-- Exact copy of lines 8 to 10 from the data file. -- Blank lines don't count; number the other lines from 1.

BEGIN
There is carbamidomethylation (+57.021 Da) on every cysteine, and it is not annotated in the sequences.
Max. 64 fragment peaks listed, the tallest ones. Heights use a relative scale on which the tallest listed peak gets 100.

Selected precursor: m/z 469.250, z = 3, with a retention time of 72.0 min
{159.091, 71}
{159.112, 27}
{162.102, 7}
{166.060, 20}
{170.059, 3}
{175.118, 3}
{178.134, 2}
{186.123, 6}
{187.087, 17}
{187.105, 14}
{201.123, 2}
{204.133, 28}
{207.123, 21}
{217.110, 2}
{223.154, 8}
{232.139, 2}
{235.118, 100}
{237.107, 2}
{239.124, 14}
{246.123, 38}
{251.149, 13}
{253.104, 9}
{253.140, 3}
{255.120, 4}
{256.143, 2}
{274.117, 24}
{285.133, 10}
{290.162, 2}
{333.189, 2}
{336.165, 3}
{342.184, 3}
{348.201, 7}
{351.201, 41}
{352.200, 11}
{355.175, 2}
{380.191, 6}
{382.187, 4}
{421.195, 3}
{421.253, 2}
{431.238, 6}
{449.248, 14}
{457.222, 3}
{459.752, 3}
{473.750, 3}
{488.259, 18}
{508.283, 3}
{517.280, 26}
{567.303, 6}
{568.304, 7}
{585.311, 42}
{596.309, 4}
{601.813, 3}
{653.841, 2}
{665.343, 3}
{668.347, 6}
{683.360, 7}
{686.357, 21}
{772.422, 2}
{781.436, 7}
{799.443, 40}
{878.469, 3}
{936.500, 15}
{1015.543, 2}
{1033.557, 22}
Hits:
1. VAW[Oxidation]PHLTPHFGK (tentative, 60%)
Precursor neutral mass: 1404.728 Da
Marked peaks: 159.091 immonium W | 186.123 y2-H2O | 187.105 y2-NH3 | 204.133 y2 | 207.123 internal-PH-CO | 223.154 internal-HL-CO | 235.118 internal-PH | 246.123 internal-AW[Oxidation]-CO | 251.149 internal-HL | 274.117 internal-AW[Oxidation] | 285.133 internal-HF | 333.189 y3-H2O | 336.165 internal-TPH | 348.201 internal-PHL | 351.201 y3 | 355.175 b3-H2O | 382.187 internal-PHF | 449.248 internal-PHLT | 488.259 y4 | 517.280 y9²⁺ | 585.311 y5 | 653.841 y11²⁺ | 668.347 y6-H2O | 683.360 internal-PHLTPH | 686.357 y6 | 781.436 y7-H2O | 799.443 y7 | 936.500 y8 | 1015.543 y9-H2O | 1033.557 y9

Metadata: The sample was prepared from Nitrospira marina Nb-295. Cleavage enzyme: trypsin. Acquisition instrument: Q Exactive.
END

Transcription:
{170.059, 3}
{175.118, 3}
{178.134, 2}